> I have a problem/request for org-mode and was looking for help. I am using org-mode to write source code files and tangle them out. I want to compile them using make. My problem now is that org-mode overwrites the old files every time I tangle them out, therefore also updating the time stamp - even if nothing has changed. Subsequently, when I run make, everything gets recompiled, not just the changed source code files as all time stamps have changed.
> 
> Is there an option for org-mode to only overwrite source code files that get tangled out if they have truly changed?

How about changing the make file so that the dependence is on the Org file, not on the source file?
You could then arrange for make to call emacs in batch-mode to tangle the source file and then compile it?

Something along the lines of.... (untested, and probably wrong in this way...)

file.o: somefile.org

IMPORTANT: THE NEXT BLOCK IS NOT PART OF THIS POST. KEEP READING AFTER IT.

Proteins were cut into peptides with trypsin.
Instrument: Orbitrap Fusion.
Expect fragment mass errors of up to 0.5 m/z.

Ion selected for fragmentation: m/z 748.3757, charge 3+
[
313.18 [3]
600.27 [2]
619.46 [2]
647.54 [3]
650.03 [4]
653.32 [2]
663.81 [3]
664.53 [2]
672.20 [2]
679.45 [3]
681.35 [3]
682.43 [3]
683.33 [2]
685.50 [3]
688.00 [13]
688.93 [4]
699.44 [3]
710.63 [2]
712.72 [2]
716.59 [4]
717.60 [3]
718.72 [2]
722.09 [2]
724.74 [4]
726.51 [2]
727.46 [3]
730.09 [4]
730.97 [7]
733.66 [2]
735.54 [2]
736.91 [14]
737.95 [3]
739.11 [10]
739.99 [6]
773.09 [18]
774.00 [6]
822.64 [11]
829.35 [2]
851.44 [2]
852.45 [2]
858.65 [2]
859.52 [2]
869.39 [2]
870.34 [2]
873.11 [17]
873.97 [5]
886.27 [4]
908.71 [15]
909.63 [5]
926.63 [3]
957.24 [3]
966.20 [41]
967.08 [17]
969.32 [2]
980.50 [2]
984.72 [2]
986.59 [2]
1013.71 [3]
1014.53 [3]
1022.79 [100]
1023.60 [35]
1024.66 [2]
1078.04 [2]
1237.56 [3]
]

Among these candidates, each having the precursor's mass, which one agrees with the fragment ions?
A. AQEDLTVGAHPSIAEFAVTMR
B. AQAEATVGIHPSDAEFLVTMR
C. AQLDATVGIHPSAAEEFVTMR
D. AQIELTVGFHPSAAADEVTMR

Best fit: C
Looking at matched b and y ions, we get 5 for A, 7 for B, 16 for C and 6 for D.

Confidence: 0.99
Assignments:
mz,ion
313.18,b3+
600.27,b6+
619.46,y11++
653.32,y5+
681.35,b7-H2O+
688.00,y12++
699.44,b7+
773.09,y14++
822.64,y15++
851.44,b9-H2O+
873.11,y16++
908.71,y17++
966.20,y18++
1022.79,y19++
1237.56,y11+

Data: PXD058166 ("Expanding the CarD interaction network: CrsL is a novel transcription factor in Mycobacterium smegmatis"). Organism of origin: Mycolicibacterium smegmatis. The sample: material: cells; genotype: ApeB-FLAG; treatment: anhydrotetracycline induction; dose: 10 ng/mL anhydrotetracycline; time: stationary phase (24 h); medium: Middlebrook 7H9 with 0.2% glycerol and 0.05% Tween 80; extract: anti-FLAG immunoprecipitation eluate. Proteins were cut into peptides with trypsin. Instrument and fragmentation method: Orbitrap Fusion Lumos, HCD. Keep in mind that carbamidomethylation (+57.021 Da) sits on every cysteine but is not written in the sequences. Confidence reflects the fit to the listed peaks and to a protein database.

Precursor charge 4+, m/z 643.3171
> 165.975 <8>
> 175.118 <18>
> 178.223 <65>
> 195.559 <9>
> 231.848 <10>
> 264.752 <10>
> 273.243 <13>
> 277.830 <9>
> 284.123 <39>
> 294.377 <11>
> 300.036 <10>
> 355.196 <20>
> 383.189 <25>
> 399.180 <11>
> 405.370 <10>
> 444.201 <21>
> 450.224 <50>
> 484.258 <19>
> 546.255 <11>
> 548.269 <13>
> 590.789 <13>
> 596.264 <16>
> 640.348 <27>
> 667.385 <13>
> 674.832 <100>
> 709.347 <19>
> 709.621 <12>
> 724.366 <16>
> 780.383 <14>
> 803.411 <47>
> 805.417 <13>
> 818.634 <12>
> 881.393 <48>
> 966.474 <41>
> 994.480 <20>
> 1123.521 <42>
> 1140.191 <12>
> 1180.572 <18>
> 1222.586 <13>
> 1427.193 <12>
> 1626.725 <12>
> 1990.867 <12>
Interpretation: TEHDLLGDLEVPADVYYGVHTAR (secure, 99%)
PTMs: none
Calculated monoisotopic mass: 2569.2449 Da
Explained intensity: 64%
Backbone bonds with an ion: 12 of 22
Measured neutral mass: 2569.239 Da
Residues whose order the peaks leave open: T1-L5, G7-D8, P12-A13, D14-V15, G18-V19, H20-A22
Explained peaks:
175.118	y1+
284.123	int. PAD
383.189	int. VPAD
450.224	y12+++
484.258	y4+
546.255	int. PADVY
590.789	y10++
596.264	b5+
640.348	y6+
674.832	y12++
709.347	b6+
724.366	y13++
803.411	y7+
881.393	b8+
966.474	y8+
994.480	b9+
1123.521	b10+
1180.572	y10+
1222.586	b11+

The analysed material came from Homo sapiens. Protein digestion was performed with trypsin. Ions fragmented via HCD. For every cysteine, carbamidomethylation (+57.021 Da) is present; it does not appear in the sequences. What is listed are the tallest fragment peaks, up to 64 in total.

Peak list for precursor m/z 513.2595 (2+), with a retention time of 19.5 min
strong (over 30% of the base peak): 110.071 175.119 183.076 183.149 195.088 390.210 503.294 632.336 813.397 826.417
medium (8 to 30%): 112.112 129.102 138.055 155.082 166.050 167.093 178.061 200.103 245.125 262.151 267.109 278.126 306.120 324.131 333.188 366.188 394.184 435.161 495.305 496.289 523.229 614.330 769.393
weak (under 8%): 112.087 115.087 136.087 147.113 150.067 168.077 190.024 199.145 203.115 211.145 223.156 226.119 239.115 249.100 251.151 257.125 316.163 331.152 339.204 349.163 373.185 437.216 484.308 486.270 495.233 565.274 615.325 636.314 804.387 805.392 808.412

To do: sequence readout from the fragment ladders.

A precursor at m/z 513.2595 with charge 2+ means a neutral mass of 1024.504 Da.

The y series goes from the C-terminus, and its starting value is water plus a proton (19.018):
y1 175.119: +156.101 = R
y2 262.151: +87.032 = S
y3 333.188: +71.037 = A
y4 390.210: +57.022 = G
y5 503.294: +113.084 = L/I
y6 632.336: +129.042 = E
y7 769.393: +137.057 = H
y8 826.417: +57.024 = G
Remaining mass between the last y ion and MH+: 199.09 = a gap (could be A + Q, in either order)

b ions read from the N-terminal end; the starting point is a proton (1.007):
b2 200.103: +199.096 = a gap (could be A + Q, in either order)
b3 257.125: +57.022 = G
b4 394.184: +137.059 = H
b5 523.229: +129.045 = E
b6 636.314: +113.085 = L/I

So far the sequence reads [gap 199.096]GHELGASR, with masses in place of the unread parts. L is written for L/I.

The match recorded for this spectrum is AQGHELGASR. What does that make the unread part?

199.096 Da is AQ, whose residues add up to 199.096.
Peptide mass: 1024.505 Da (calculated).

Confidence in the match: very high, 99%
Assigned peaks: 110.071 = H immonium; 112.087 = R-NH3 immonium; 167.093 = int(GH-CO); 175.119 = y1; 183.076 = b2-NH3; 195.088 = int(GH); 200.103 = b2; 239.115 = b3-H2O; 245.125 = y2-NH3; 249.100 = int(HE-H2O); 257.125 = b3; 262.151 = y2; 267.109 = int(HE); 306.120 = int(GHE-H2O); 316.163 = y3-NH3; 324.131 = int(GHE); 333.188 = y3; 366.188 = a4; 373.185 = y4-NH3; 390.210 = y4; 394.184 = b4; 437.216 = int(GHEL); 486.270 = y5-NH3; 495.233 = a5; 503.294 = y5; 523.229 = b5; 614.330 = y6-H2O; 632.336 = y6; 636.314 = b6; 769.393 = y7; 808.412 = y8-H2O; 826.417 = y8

emacs -batch --eval '(org-babel-tangle-file "somefile.org")'
   cc file.o ....

- Carsten

^ permalink raw reply	[flat|nested] 23+ messages in thread

* Re: Not overwriting unchanged source code files when tangling
  2011-11-18 16:46   ` Tom Prince
@ 2011-11-18 17:14     ` Brian Wightman
  0 siblings, 0 replies; 23+ messages in thread
From: Brian Wightman @ 2011-11-18 17:14 UTC (permalink / raw)
  To: Tom Prince; +Cc: Holger Hoefling, emacs-orgmode

On Fri, Nov 18, 2011 at 10:46 AM, Tom Prince <tom.prince@ualberta.net> wrote:
> On Fri, 18 Nov 2011 08:23:18 -0600, Brian Wightman <MidLifeXis@wightmanfam.org> wrote:
>> Perhaps a way to deal with this would be to tangle to a different
>> directory, and then sync any changes into your compilation source
>> directory.  If you would update the compilation directory only when
>> something differs from the tangle directory, then make could handle it
>> from that point on.
>
> The tangle mechanism could probably handle this autoatically. i.e. not
> saving a file if the contents are identical.

If there is not a lot of extra memory / time overhead associated with
this, I could see this being a valid approach.  I would request that,